NON-PHOTOREALISTIC RENDERING was the focus of my Honours Project undertaken in my fourth year at Abertay University.
The primary intention of the project was to research methods of translating a 2D art style into a 3D computer game environment without compromising the artistic intent.

This project won the SEGA Prize for Innovation in Game Development at the 2016 Abertay Digital Graduate Showcase.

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Shaders are mathematical, whilst an artist seeks to create the ideal image by making deliberate aesthetic choices. Subsequently, when using maths to replicate artistic principles, results can be undesirable, lacking the intention of the artist. Several shaders were created that focused on preserving the artistic component of each effect, replicating the base principles of the western 2D “cartoon” animation style.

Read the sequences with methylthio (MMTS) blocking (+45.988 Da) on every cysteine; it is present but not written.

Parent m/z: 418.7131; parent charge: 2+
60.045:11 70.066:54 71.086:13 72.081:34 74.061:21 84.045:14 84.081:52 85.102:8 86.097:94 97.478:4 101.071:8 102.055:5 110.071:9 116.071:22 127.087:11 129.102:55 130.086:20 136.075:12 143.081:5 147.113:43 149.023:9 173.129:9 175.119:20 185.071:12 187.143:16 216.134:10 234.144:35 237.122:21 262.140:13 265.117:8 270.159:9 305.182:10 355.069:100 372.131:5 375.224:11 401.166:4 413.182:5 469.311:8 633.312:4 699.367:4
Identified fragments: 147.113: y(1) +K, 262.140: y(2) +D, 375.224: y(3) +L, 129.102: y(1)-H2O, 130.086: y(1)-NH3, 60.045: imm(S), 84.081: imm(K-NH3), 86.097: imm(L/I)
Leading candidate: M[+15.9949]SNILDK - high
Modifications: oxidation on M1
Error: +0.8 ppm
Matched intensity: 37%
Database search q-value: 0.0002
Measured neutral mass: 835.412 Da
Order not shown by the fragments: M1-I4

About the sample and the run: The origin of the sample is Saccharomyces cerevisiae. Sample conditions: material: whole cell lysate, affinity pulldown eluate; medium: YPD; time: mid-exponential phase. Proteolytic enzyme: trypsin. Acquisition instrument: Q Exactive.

In order to preserve the artistic intention each shader was built to be easy to manipulate in real-time, giving more control back to artists. Manipulable variables include the colour palette, lineart width, shading temperature and light colour, to name a few.

Shaders created for the project:
– Colour theory-based Cel shader
– Comic book screentone shader
– Edge Detection shader
– Hue Isolation and Desaturation shader
– HSL Manipulation shader

These shaders were compiled into a Shader Tool, created with openFrameworks and the ofxDatGui addon using C++ and GLSL.
Here the shaders can be combined, previewed and modified. For research purposes, models with varying art styles were placed under several shader combinations in order to gather opinions regarding the success of each effect.
For the 2016 Abertay Digital Graduate Showcase, the Shader Tool was on display and available for attendees to interact with, with positive reception.

Below is a video demonstrating the shader tool in use.

The Models used in the above images and video are as follows:
[Pirate Girl]